World leaders resisted setting exact financial targets for the fight against AIDS at a major conference Friday, drawing criticism from activists who claimed they do not want to shoulder the financial burden of trying to stop the virus.
Rights groups also said there were some gains from the conference, including a push for drug users to be given sterile injecting equipment and recognition that the fight against AIDS will require up to US$23 billion (Ђ18 billion) each year by 2010.
The meeting was meant to review efforts to fight AIDS and prepare national plans to fight the virus over the next 10 years. It came after a U.N. report said that 40 million people worldwide are living with HIV/AIDS, and 8,000 die every day from the virus.
"The epidemic continues to outpace us," U.N. Secretary-General Kofi Annan said. "Last year, globally, there were more new infections than ever before, and more people died than ever before."
Overall, activists said the nonbinding final declaration was a missed opportunity, and 69 groups denounced it outright. They said it lacked the kind of bold, galvanizing proposals included in a plan of action that was agreed to at a similar conference in 2001.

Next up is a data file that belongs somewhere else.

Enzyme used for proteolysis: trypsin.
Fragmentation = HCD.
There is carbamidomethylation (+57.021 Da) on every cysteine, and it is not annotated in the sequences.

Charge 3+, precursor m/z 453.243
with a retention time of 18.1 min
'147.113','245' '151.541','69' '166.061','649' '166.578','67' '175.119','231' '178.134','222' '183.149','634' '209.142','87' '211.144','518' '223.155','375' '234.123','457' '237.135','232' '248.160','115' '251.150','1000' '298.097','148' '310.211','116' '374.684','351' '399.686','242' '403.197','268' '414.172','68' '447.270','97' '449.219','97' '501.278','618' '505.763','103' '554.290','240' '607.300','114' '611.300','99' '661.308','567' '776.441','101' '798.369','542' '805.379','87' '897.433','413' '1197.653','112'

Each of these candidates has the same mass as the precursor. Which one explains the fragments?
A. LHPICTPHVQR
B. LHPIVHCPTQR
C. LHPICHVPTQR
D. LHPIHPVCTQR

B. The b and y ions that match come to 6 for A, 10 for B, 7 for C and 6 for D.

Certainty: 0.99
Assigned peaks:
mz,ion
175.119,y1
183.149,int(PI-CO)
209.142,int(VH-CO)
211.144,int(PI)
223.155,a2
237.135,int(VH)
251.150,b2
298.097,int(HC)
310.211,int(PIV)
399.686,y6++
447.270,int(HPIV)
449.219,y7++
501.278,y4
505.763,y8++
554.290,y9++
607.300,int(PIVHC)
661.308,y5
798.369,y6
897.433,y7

The resistance to financial targets came mostly from the leading donor nations, including the United States, the European Union, Japan and Australia, who feared that if they set goals for AIDS funding, they would be the ones expected to bear the biggest burden.
They settled for a promise to set "ambitious national targets" in 2006 so nations can reach universal access to prevention, treatment, care and support by 2010. The world spent US$8.3 billion (Ђ6.5 billion) to fight AIDS in 2005.
Civil rights groups acknowledge that few of the earlier goals were met, but they said those targets provided a yardstick to measure the progress against AIDS, reports AP.